Conditional generative adversarial network, or cGAN for short, is a type of GAN that involves the conditional generation of images by a generator model.
A generative adversarial network (GAN) is a Machine Learning framework used to train generative models. Read more about GANs here.
GANs rely on a generator that learns to generate new images, and a discriminator that learns to distinguish synthetic images from real images.
In cGANs, a conditional setting is applied, meaning that both the generator and discriminator are conditioned on some sort of auxiliary information (such as class labels or data) from other modalities. As a result, the ideal model can learn multi-modal mapping from inputs to outputs by being fed with different contextual information.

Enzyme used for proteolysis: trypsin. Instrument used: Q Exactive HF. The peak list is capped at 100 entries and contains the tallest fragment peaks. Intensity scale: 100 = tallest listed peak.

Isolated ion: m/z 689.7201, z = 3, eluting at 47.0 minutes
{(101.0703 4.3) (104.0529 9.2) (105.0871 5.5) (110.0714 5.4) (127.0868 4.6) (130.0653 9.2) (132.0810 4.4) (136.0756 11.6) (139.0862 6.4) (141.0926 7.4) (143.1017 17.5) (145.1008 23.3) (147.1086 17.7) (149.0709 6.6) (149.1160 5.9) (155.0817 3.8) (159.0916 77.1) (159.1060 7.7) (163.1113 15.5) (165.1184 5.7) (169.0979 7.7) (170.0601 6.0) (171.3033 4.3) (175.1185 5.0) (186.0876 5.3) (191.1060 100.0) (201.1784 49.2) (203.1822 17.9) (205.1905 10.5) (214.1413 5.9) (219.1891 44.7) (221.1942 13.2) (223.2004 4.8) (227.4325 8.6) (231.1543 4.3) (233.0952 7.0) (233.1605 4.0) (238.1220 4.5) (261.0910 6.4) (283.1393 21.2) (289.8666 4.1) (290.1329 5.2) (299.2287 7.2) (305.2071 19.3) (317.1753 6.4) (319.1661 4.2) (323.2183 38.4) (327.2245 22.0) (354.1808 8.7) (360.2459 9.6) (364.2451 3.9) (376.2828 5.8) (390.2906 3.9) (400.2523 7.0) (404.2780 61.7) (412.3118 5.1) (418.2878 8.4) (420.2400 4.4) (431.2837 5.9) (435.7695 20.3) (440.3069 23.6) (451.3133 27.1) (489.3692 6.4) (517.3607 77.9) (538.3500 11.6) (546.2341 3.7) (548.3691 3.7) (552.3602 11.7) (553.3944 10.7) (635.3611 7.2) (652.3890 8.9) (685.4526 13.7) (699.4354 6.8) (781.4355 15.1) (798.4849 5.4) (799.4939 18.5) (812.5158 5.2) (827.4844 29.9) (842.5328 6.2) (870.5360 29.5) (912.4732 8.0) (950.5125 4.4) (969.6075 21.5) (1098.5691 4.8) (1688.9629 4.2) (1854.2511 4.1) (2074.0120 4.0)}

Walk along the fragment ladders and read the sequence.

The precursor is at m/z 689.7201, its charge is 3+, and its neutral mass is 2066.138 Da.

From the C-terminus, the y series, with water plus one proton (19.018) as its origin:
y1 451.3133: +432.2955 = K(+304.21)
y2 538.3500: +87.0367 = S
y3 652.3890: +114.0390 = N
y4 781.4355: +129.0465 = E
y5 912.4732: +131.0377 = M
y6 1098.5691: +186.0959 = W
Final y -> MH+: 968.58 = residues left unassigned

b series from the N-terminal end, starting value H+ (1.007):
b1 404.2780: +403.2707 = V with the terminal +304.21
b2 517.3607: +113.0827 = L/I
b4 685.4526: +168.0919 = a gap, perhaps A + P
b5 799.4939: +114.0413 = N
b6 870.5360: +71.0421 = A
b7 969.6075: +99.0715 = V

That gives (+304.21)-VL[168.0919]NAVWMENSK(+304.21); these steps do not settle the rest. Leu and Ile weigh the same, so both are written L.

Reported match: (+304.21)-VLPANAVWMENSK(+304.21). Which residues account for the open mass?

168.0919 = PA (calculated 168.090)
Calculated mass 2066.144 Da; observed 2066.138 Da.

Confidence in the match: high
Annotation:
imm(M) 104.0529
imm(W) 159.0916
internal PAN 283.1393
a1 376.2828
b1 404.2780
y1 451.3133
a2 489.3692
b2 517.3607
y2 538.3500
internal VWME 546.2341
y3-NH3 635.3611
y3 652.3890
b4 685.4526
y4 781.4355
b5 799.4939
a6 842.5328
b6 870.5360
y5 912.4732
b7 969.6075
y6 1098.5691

By providing additional information, we get two benefits:
If that was confusing, consider this example:
Suppose you train a GAN on hand-written digits (
This is where the cGANs come in as we can add an additional input layer of one-hot-encoded image labels. This additional layer guides the generator in terms of which image to produce.
The input to the additional layer can be a feature vector derived either an image that encodes the class or a set of specific characteristics we expect from the image.
cGANs are not strictly unsupervised learning algorithms because they require labeled data as input to the additional layer.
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